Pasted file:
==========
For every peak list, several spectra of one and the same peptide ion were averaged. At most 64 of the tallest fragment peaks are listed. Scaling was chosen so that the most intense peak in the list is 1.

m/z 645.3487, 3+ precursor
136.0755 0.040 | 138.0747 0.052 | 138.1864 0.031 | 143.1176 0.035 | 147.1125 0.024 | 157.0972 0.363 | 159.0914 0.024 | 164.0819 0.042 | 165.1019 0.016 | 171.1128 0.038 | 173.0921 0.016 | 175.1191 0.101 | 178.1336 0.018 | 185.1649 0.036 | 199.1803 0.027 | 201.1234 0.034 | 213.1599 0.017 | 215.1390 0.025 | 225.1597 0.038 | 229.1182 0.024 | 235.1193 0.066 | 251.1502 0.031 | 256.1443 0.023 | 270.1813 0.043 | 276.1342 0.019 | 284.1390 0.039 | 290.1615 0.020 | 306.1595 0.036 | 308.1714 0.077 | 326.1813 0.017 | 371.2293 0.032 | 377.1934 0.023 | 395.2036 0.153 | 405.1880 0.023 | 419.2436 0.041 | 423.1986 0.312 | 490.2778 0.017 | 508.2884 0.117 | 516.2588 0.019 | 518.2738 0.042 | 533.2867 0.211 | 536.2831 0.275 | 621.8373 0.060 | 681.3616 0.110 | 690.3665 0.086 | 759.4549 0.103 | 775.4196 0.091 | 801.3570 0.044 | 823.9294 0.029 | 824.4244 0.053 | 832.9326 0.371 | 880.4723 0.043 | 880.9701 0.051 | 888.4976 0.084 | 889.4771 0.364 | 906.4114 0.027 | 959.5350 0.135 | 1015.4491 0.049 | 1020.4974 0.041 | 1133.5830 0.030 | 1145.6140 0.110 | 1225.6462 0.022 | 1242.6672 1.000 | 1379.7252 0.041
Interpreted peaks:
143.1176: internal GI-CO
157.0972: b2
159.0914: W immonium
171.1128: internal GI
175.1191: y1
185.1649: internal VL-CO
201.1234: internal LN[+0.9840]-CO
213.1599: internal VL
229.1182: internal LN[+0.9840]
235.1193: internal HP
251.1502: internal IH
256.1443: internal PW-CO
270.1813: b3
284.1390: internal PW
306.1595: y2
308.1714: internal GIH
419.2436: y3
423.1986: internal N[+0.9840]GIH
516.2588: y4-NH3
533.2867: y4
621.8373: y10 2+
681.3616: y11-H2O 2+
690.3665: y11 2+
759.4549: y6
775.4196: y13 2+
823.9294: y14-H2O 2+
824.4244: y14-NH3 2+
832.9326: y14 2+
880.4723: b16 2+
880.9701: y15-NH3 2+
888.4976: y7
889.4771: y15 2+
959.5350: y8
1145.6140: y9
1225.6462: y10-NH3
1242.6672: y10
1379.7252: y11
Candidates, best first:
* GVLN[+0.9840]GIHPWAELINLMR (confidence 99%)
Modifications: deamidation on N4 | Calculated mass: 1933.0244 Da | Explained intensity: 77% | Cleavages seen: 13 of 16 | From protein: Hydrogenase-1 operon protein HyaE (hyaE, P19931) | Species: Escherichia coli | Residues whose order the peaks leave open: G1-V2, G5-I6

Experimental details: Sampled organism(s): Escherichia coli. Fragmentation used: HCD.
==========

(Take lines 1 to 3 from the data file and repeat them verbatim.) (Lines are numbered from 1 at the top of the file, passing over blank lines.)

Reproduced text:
For every peak list, several spectra of one and the same peptide ion were averaged. At most 64 of the tallest fragment peaks are listed. Scaling was chosen so that the most intense peak in the list is 1.

m/z 645.3487, 3+ precursor
136.0755 0.040 | 138.0747 0.052 | 138.1864 0.031 | 143.1176 0.035 | 147.1125 0.024 | 157.0972 0.363 | 159.0914 0.024 | 164.0819 0.042 | 165.1019 0.016 | 171.1128 0.038 | 173.0921 0.016 | 175.1191 0.101 | 178.1336 0.018 | 185.1649 0.036 | 199.1803 0.027 | 201.1234 0.034 | 213.1599 0.017 | 215.1390 0.025 | 225.1597 0.038 | 229.1182 0.024 | 235.1193 0.066 | 251.1502 0.031 | 256.1443 0.023 | 270.1813 0.043 | 276.1342 0.019 | 284.1390 0.039 | 290.1615 0.020 | 306.1595 0.036 | 308.1714 0.077 | 326.1813 0.017 | 371.2293 0.032 | 377.1934 0.023 | 395.2036 0.153 | 405.1880 0.023 | 419.2436 0.041 | 423.1986 0.312 | 490.2778 0.017 | 508.2884 0.117 | 516.2588 0.019 | 518.2738 0.042 | 533.2867 0.211 | 536.2831 0.275 | 621.8373 0.060 | 681.3616 0.110 | 690.3665 0.086 | 759.4549 0.103 | 775.4196 0.091 | 801.3570 0.044 | 823.9294 0.029 | 824.4244 0.053 | 832.9326 0.371 | 880.4723 0.043 | 880.9701 0.051 | 888.4976 0.084 | 889.4771 0.364 | 906.4114 0.027 | 959.5350 0.135 | 1015.4491 0.049 | 1020.4974 0.041 | 1133.5830 0.030 | 1145.6140 0.110 | 1225.6462 0.022 | 1242.6672 1.000 | 1379.7252 0.041